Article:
The November 2012 election is being referred to as the “groundhog day” election. President Obama was re-elected. Democrats retained control of the Senate. Republicans maintained control of the House and all respective congressional leaders remained the same (technically the Democrats increased their majority in the Senate and the Republicans saw their majority decrease in the House).
The new 113th Congress includes 20 women in the Senate. The election saw the defeat of a longtime champion of healthcare, Rep. Pete Stark, and two strong champions for older Americans, senators Herb Kohl and Olympia Snowe, who did not seek re-election.
But most leadership on key committees will remain the same. Exceptions include the Senate Budget Committee with Sen. Patty Murray as its new chair and Sen. Bill Nelson as the expected new chair of the Senate Special Committee on Aging. Sen. Lamar Alexander is expected to be the new top Republican on the Senate Appropriations Committee.
Although this will all be sorted out by the time this newspaper hits mailboxes, the road to the new 113th Congress had to go through the remaining work of the 112th Congress. Those nearly 100 lame-duck members still stood in judgment over issues, which will impact the new Congress. The most significant of these was the so-called fiscal cliff and how to avoid it.
Learn More at Aging in America!
Join Robert Blancato at the 2013 Aging in America opening general session for more expert analysis of the 2012 election and the implications for older adults, their loved ones, and you.
Complications of the Fiscal Cliff
The fiscal cliff was the combination of tax increases and spending cuts expected at year’s end unless alternative actions were taken by Congress and signed by the president. The cliff also meant a sharp decrease in reimbursement rates for physicians under Medicare.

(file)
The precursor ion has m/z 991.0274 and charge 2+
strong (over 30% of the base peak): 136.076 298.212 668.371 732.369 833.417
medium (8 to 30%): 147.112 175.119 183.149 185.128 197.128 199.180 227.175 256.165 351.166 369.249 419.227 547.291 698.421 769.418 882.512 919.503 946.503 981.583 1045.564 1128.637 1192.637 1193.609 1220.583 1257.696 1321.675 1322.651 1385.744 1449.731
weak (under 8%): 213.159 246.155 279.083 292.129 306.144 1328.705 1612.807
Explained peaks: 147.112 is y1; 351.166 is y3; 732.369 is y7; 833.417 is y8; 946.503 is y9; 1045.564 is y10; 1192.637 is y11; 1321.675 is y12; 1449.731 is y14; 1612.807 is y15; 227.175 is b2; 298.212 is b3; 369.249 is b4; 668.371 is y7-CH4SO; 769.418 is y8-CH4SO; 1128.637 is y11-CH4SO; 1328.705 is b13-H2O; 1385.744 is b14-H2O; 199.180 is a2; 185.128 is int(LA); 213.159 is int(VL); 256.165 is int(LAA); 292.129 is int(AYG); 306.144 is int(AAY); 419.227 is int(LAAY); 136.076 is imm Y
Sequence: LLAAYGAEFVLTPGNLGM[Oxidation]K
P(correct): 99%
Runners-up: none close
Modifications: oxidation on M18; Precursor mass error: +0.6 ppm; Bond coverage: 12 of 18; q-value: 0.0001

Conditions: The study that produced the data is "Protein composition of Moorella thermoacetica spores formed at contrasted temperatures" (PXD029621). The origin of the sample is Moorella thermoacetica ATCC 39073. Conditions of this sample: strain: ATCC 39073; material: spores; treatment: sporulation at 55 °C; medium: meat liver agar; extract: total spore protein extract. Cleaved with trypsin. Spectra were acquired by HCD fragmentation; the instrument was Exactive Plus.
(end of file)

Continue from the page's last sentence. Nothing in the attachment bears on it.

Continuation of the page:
Medicaid, the SNAP (food stamp) program and most support programs for veterans were exempt, and Medicare cuts were limited to 2 percent at the provider level. However, funding for hundreds of key social and human service programs was to be slashed by more than 8 percent. Estimates provided by the Leadership Council of Aging Organizations point to losing 17 million meals for elders, 3.5 million community service hours and several thousand jobs. The National Institutes of Health would suffer a $2.4 billion cut, eliminating 700 new research projects.
To avoid the cliff, most observers agree that new revenues from tax increases or reforms must be found. Deficit reduction only through spending cuts cannot be sustained. Additional spending will be needed to pay for the Medicare doc ‘fix’—which could keep Medicare reimbursement levels where they are—and for victims of Superstorm Sandy and the ongoing drought.
If an agreement on new revenues is reached, then the balance of the so-called grand bargain will come from compromises from both sides—mostly on the spending side. This could include some concessions from the Obama Administration related to entitlements and the Affordable Care Act (ACA).